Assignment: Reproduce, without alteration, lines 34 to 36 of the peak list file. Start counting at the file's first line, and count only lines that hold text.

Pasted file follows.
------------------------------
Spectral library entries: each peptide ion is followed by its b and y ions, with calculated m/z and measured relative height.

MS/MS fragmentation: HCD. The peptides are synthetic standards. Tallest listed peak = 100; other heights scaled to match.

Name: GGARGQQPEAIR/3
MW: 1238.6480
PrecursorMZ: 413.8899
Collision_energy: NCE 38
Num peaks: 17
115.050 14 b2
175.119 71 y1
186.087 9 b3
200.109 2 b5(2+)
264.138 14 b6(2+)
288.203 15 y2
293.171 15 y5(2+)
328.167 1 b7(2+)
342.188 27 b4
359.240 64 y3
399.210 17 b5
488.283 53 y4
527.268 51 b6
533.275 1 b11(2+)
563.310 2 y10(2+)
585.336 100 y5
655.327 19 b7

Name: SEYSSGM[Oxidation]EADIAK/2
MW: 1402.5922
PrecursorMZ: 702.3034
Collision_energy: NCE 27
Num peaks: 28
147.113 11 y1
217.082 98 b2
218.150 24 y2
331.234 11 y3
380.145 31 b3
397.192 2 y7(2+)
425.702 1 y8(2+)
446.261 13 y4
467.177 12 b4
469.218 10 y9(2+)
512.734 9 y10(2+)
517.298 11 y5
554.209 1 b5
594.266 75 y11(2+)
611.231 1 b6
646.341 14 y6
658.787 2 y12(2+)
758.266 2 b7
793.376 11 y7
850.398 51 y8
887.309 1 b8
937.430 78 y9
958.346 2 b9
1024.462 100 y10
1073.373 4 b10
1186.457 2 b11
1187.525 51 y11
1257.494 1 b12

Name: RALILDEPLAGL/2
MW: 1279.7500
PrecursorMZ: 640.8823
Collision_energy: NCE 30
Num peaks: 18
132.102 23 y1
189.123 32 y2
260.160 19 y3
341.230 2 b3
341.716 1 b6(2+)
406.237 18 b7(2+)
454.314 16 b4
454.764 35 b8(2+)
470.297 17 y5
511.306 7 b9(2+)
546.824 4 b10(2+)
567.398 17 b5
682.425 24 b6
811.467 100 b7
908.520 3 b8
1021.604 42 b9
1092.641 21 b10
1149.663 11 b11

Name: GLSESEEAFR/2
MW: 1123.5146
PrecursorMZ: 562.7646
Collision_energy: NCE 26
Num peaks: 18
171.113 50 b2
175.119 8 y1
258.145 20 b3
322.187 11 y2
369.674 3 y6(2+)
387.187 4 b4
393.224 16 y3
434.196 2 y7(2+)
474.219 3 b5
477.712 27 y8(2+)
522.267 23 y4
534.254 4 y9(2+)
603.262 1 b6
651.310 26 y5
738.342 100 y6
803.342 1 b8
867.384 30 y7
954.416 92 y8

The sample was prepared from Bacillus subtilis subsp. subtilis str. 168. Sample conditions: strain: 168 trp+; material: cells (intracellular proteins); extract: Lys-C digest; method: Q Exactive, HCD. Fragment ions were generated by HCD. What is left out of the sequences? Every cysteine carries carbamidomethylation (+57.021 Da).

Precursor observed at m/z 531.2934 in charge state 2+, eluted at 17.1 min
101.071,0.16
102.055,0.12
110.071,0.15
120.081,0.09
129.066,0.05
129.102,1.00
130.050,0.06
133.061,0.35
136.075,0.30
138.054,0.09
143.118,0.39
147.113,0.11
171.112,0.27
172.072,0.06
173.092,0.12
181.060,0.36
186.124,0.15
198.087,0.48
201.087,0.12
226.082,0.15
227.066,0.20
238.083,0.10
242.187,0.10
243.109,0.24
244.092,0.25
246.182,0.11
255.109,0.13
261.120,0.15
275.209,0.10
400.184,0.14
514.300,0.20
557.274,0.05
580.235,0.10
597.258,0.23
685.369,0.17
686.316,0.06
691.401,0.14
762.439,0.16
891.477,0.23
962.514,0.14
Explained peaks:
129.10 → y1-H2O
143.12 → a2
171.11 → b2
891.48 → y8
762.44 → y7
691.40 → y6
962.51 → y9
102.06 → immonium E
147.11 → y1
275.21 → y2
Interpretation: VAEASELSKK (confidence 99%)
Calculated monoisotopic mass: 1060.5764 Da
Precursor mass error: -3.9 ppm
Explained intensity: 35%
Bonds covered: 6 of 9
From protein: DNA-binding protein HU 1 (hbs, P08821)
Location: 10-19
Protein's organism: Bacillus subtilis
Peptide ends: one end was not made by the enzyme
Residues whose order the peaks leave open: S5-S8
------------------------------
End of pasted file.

380.145 31 b3
397.192 2 y7(2+)
425.702 1 y8(2+)